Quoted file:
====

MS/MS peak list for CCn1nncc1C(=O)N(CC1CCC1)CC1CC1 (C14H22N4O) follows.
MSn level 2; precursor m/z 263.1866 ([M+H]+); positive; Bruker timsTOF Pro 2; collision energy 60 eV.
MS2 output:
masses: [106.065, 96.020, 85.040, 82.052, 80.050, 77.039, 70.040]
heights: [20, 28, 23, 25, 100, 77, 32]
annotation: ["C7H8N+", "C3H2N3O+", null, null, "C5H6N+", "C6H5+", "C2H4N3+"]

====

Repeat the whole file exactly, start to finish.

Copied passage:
MS/MS peak list for CCn1nncc1C(=O)N(CC1CCC1)CC1CC1 (C14H22N4O) follows.
MSn level 2; precursor m/z 263.1866 ([M+H]+); positive; Bruker timsTOF Pro 2; collision energy 60 eV.
MS2 output:
masses: [106.065, 96.020, 85.040, 82.052, 80.050, 77.039, 70.040]
heights: [20, 28, 23, 25, 100, 77, 32]
annotation: ["C7H8N+", "C3H2N3O+", null, null, "C5H6N+", "C6H5+", "C2H4N3+"]